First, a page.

Weekly Edition – May 15, 2012
In this week’s edition
:: In memoriam | Donald Hoagland
In memoriam | Donald Hoagland
Donald “Don” Hoagland, a founding supporter of the Colorado School of Public Health passed away May 5. Associate Dean for Public Health Practice, Tim Byers, MD, MPH shares Don’s legacy and memory.
Don Hoagland passed away on May 5th. Don was an effective advocate for public health in Colorado, and a great friend of the Colorado School of Public Health.
Don was a distinguished lawyer. He practiced law in Denver from 1951 until 1987. He was an iconic advocate for providing legal aid to the poor. After his retirement in 1987, he became engaged in public health issues, creating the Caring for Colorado Foundation and the Colorado Foundation for Public Health and Environment.
In 1989 Don served on a Governor’s Blue Ribbon Task Force that recommended a school of public health be formed in Colorado. Persisting with this idea, he then chaired an exploratory committee in 2002 to form such a school. Under his leadership, that committee unanimously recommended that the Colorado School of Public Health be developed as a collaborative, inter-university school.
Don was a distinguished man. His calm demeanor and warm smile exuded compassion. Prevention was his true passion, and he saw that the process of elevating our collective efforts to better prevent disease and promote health could be enabled by the creation of institutions and organizations with prevention as a driving purpose. Colorado now has several such institutions that Don helped to create. As the Colorado School of Public Health is the last of these, we will always be a special part of the legacy of Don Hoagland.
Global health officials take shots at improved vaccine safety
Public health officials from across the Americas converged on the Anschutz Medical Campus Thursday, May 10, 2012 for the first Pan-American Vaccine Safety Summit, aimed at creating new ways of delivering immunizations safely.
The two-day summit began with representatives from Brazil, Colombia, Panama, Peru, Mexico, Argentina, Jamaica, Chile, Canada and the U.S. discussing how their nations deliver vaccines and the challenges of confronting rumors that can endanger immunization programs.
They cited misinformation associating certain vaccines with diseases despite a lack of scientific proof. In one instance, cases of polio in Nigeria spiked after leaders there claimed the vaccines were part of a worldwide conspiracy against them. In the West, some have connected autism with flu vaccines and encephalopathy with the pertussis vaccine.
Carlos Castillo Solorzano, regional advisor on vaccines and immunizations for the Pan American Health Organization (PAHO), said proactive, honest communication was critical in a crisis. If there are unfounded rumors about a vaccine they must be confronted directly, he said.
“Bad communication can make a good immunization strategy a failure,” said Solorzano, a physician from Peru.
Safety standards for vaccines must be high because they are given to healthy rather than sick people, said Claudia Vellozi, deputy director of the immunization office at the Centers for Disease Control and Prevention. She said the CDC has an extensive vaccine monitoring system where incidents are compiled in vast databases. lobal health officials take shots at improved vaccine safety.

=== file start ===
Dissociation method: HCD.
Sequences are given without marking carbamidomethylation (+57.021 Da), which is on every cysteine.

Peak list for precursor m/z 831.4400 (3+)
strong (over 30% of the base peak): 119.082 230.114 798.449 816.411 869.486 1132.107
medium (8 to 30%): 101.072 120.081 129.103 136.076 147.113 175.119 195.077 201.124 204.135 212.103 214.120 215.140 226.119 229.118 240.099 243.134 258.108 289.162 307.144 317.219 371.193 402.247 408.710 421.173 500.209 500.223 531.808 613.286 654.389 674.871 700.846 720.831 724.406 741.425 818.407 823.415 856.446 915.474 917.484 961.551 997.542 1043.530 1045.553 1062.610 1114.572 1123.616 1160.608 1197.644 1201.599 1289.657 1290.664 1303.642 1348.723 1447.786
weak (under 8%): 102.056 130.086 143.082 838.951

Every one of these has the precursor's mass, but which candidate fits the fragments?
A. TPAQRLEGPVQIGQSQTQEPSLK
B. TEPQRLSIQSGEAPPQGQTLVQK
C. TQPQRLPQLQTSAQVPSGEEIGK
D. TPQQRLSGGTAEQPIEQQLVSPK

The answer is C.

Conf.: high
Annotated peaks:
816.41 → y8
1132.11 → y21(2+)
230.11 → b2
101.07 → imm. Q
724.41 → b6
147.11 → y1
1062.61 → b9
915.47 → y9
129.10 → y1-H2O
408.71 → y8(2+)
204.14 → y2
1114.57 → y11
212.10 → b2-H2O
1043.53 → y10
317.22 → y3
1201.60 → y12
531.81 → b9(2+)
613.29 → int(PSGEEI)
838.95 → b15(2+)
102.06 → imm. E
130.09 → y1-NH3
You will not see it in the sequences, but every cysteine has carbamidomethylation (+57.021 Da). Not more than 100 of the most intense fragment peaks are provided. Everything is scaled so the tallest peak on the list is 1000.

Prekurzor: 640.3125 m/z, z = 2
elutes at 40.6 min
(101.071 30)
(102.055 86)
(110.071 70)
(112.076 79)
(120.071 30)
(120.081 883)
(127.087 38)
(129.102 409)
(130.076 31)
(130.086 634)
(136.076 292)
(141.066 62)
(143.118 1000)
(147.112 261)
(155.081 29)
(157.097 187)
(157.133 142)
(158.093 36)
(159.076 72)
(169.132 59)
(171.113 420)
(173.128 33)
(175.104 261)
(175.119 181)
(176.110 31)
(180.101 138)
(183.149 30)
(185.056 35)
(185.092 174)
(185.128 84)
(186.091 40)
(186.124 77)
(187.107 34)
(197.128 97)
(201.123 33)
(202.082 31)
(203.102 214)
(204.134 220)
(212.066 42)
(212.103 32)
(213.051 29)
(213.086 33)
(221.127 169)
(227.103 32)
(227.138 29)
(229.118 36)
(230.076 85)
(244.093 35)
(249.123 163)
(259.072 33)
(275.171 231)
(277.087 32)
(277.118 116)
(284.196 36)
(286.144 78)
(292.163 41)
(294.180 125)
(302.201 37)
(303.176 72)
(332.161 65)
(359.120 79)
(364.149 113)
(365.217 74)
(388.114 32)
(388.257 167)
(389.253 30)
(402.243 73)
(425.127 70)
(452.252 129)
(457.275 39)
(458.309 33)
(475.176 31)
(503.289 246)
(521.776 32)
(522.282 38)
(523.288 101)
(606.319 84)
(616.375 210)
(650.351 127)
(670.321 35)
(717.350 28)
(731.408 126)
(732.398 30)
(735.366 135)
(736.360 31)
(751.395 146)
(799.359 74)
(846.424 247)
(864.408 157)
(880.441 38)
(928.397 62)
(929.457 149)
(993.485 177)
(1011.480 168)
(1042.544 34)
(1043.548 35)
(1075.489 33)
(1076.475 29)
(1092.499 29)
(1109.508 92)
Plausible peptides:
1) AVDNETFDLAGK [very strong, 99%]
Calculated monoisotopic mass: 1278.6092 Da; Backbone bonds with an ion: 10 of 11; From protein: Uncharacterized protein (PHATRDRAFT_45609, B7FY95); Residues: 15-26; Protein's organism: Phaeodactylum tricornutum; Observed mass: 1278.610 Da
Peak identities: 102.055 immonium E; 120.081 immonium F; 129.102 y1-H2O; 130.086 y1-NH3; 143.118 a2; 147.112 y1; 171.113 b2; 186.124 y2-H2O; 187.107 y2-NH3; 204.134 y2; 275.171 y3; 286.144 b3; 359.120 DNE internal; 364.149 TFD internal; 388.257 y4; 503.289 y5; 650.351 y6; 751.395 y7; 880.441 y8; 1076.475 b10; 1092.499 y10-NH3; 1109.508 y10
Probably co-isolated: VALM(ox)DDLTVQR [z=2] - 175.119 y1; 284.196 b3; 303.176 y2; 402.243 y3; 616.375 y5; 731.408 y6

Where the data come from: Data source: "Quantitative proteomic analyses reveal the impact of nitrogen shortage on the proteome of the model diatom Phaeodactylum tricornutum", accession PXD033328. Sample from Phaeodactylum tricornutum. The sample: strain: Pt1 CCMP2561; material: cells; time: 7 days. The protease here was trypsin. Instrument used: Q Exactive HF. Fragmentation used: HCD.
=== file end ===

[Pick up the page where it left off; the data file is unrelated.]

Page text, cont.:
Mobile phone program earns grant from Bill and Melinda Gates Foundation
The Colorado School of Public Health announced May 9 that it will receive $100,000 for an innovative new vaccine program through Grand Challenges Explorations, created by the Bill & Melinda Gates Foundation, to enable individuals worldwide to test unorthodox ideas that address persistent health and development challenges.
Edwin Asturias, MD, assistant professor of pediatrics and director for Latin America at the Center for Global Health, part of the Colorado School of Public Health, is the principal investigator on the project entitled, `Short Messaging Service (SMS) Mobile Technology for Vaccine Coverage and Acceptance in Guatemala.’
Grand Challenges Exploration funds scientists, researchers and entrepreneurs to explore ideas that can solve global health and developmental challenges. Asturias’s project is one of six Grand Challenge Explorations II grants announced by the Foundation on May 9.
Student-faculty team presents community assessment for local watershed open area
Colorado School of Public Health student Kristin Robson and associate professor Jill Litt, PhD will present a community assessment and design to the Northeast Park Hill Coalition on Thursday, May 17. The presentation represents the planning of several students working in coordination with Denver Healthy People 2020 to assess and design new use for the Police District 2 watershed open area.
The open area was originally an abandoned building, and though the building is now gone the space remains underused. Residents have long sought to make this place an inviting community gathering space and aims to support community wellbeing.
The coalition will host the student presentation from 6-8 p.m. at the District 2 police substation.
Alumni News and Notes
We are proud to share in the celebration and success of our alumni. If you are a graduate of the school or one of our predecessor programs, then share your news and updates.
The school has a new alumni e-mail address you can use to submit your alumni updates and information, CSPH.Alumni@ucdenver.edu. Please include your name, e-mail, program and graduation year.
You can also connect with the school on LinkedIn. Join our group today.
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